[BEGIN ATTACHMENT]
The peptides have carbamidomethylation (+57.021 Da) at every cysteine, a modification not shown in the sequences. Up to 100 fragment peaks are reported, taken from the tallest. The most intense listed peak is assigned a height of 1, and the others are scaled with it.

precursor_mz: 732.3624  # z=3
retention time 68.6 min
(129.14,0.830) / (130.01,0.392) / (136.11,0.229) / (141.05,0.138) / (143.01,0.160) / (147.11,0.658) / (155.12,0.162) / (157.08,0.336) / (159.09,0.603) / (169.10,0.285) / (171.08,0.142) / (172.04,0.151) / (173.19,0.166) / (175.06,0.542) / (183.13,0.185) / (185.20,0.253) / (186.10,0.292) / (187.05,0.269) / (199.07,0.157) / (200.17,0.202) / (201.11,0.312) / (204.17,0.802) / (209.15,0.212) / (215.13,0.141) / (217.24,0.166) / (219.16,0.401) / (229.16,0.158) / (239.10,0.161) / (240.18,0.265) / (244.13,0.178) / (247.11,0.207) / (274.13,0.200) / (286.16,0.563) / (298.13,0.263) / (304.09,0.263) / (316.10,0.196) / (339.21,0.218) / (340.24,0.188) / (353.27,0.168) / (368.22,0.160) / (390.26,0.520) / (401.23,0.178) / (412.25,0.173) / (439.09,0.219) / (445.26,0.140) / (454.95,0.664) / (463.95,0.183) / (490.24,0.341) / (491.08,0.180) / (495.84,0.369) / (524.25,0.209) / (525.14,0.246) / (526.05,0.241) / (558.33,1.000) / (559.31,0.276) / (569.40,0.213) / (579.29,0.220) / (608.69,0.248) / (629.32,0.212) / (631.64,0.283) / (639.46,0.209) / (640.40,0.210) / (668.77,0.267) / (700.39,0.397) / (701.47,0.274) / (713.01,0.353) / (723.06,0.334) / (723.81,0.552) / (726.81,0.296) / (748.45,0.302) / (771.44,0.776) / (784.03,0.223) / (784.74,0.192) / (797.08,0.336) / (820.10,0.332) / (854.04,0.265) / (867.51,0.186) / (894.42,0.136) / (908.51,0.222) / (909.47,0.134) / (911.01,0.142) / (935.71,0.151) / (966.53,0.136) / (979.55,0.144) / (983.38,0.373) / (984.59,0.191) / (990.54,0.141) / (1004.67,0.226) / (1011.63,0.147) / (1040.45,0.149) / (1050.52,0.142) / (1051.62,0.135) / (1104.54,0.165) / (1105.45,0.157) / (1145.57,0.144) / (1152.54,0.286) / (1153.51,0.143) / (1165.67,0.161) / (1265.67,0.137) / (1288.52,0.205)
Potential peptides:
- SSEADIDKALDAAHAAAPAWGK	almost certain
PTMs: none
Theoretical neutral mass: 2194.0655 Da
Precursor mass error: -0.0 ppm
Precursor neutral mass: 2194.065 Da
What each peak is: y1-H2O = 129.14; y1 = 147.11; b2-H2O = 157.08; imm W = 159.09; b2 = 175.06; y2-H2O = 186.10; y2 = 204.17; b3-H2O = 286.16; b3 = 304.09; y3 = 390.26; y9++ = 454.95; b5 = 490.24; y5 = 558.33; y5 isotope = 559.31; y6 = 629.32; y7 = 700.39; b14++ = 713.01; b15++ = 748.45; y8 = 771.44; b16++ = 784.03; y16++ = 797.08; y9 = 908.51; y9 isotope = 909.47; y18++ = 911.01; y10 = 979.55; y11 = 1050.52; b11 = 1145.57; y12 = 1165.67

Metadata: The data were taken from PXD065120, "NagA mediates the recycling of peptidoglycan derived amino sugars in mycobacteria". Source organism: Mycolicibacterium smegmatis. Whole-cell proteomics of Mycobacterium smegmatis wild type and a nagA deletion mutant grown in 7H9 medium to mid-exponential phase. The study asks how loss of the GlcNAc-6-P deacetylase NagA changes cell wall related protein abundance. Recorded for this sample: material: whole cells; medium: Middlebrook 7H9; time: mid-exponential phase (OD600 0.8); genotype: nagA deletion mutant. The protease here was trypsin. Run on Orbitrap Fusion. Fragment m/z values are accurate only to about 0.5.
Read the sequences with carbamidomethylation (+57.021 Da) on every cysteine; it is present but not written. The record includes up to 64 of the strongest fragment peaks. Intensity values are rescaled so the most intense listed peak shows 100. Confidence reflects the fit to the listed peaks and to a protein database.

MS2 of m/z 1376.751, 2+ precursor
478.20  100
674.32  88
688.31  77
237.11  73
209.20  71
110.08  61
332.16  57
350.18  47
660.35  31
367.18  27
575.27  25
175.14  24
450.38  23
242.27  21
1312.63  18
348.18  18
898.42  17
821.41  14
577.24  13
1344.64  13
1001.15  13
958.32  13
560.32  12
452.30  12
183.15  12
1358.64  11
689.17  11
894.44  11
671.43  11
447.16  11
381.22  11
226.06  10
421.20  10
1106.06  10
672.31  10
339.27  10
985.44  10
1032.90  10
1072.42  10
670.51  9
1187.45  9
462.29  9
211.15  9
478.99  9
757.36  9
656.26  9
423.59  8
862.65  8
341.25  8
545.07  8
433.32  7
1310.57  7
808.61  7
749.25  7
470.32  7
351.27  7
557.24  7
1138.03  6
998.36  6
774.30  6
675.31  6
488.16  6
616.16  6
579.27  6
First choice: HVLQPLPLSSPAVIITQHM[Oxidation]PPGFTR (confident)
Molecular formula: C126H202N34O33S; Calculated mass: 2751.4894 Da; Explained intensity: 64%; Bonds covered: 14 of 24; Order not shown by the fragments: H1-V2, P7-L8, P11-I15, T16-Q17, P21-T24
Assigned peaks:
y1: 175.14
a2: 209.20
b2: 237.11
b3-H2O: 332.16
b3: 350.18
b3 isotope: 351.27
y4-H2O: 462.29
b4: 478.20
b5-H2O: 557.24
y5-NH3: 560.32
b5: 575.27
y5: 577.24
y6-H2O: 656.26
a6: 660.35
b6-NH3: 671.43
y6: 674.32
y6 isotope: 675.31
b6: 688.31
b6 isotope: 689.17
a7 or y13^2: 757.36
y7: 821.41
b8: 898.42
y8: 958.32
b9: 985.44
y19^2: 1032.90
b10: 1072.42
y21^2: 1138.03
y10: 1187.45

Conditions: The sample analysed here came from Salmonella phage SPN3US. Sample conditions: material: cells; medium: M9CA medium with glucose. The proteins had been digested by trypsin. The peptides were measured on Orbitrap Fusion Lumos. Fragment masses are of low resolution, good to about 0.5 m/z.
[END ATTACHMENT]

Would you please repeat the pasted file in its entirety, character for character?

The peptides have carbamidomethylation (+57.021 Da) at every cysteine, a modification not shown in the sequences. Up to 100 fragment peaks are reported, taken from the tallest. The most intense listed peak is assigned a height of 1, and the others are scaled with it.

precursor_mz: 732.3624  # z=3
retention time 68.6 min
(129.14,0.830) / (130.01,0.392) / (136.11,0.229) / (141.05,0.138) / (143.01,0.160) / (147.11,0.658) / (155.12,0.162) / (157.08,0.336) / (159.09,0.603) / (169.10,0.285) / (171.08,0.142) / (172.04,0.151) / (173.19,0.166) / (175.06,0.542) / (183.13,0.185) / (185.20,0.253) / (186.10,0.292) / (187.05,0.269) / (199.07,0.157) / (200.17,0.202) / (201.11,0.312) / (204.17,0.802) / (209.15,0.212) / (215.13,0.141) / (217.24,0.166) / (219.16,0.401) / (229.16,0.158) / (239.10,0.161) / (240.18,0.265) / (244.13,0.178) / (247.11,0.207) / (274.13,0.200) / (286.16,0.563) / (298.13,0.263) / (304.09,0.263) / (316.10,0.196) / (339.21,0.218) / (340.24,0.188) / (353.27,0.168) / (368.22,0.160) / (390.26,0.520) / (401.23,0.178) / (412.25,0.173) / (439.09,0.219) / (445.26,0.140) / (454.95,0.664) / (463.95,0.183) / (490.24,0.341) / (491.08,0.180) / (495.84,0.369) / (524.25,0.209) / (525.14,0.246) / (526.05,0.241) / (558.33,1.000) / (559.31,0.276) / (569.40,0.213) / (579.29,0.220) / (608.69,0.248) / (629.32,0.212) / (631.64,0.283) / (639.46,0.209) / (640.40,0.210) / (668.77,0.267) / (700.39,0.397) / (701.47,0.274) / (713.01,0.353) / (723.06,0.334) / (723.81,0.552) / (726.81,0.296) / (748.45,0.302) / (771.44,0.776) / (784.03,0.223) / (784.74,0.192) / (797.08,0.336) / (820.10,0.332) / (854.04,0.265) / (867.51,0.186) / (894.42,0.136) / (908.51,0.222) / (909.47,0.134) / (911.01,0.142) / (935.71,0.151) / (966.53,0.136) / (979.55,0.144) / (983.38,0.373) / (984.59,0.191) / (990.54,0.141) / (1004.67,0.226) / (1011.63,0.147) / (1040.45,0.149) / (1050.52,0.142) / (1051.62,0.135) / (1104.54,0.165) / (1105.45,0.157) / (1145.57,0.144) / (1152.54,0.286) / (1153.51,0.143) / (1165.67,0.161) / (1265.67,0.137) / (1288.52,0.205)
Potential peptides:
- SSEADIDKALDAAHAAAPAWGK	almost certain
PTMs: none
Theoretical neutral mass: 2194.0655 Da
Precursor mass error: -0.0 ppm
Precursor neutral mass: 2194.065 Da
What each peak is: y1-H2O = 129.14; y1 = 147.11; b2-H2O = 157.08; imm W = 159.09; b2 = 175.06; y2-H2O = 186.10; y2 = 204.17; b3-H2O = 286.16; b3 = 304.09; y3 = 390.26; y9++ = 454.95; b5 = 490.24; y5 = 558.33; y5 isotope = 559.31; y6 = 629.32; y7 = 700.39; b14++ = 713.01; b15++ = 748.45; y8 = 771.44; b16++ = 784.03; y16++ = 797.08; y9 = 908.51; y9 isotope = 909.47; y18++ = 911.01; y10 = 979.55; y11 = 1050.52; b11 = 1145.57; y12 = 1165.67

Metadata: The data were taken from PXD065120, "NagA mediates the recycling of peptidoglycan derived amino sugars in mycobacteria". Source organism: Mycolicibacterium smegmatis. Whole-cell proteomics of Mycobacterium smegmatis wild type and a nagA deletion mutant grown in 7H9 medium to mid-exponential phase. The study asks how loss of the GlcNAc-6-P deacetylase NagA changes cell wall related protein abundance. Recorded for this sample: material: whole cells; medium: Middlebrook 7H9; time: mid-exponential phase (OD600 0.8); genotype: nagA deletion mutant. The protease here was trypsin. Run on Orbitrap Fusion. Fragment m/z values are accurate only to about 0.5.
Read the sequences with carbamidomethylation (+57.021 Da) on every cysteine; it is present but not written. The record includes up to 64 of the strongest fragment peaks. Intensity values are rescaled so the most intense listed peak shows 100. Confidence reflects the fit to the listed peaks and to a protein database.

MS2 of m/z 1376.751, 2+ precursor
478.20  100
674.32  88
688.31  77
237.11  73
209.20  71
110.08  61
332.16  57
350.18  47
660.35  31
367.18  27
575.27  25
175.14  24
450.38  23
242.27  21
1312.63  18
348.18  18
898.42  17
821.41  14
577.24  13
1344.64  13
1001.15  13
958.32  13
560.32  12
452.30  12
183.15  12
1358.64  11
689.17  11
894.44  11
671.43  11
447.16  11
381.22  11
226.06  10
421.20  10
1106.06  10
672.31  10
339.27  10
985.44  10
1032.90  10
1072.42  10
670.51  9
1187.45  9
462.29  9
211.15  9
478.99  9
757.36  9
656.26  9
423.59  8
862.65  8
341.25  8
545.07  8
433.32  7
1310.57  7
808.61  7
749.25  7
470.32  7
351.27  7
557.24  7
1138.03  6
998.36  6
774.30  6
675.31  6
488.16  6
616.16  6
579.27  6
First choice: HVLQPLPLSSPAVIITQHM[Oxidation]PPGFTR (confident)
Molecular formula: C126H202N34O33S; Calculated mass: 2751.4894 Da; Explained intensity: 64%; Bonds covered: 14 of 24; Order not shown by the fragments: H1-V2, P7-L8, P11-I15, T16-Q17, P21-T24
Assigned peaks:
y1: 175.14
a2: 209.20
b2: 237.11
b3-H2O: 332.16
b3: 350.18
b3 isotope: 351.27
y4-H2O: 462.29
b4: 478.20
b5-H2O: 557.24
y5-NH3: 560.32
b5: 575.27
y5: 577.24
y6-H2O: 656.26
a6: 660.35
b6-NH3: 671.43
y6: 674.32
y6 isotope: 675.31
b6: 688.31
b6 isotope: 689.17
a7 or y13^2: 757.36
y7: 821.41
b8: 898.42
y8: 958.32
b9: 985.44
y19^2: 1032.90
b10: 1072.42
y21^2: 1138.03
y10: 1187.45

Conditions: The sample analysed here came from Salmonella phage SPN3US. Sample conditions: material: cells; medium: M9CA medium with glucose. The proteins had been digested by trypsin. The peptides were measured on Orbitrap Fusion Lumos. Fragment masses are of low resolution, good to about 0.5 m/z.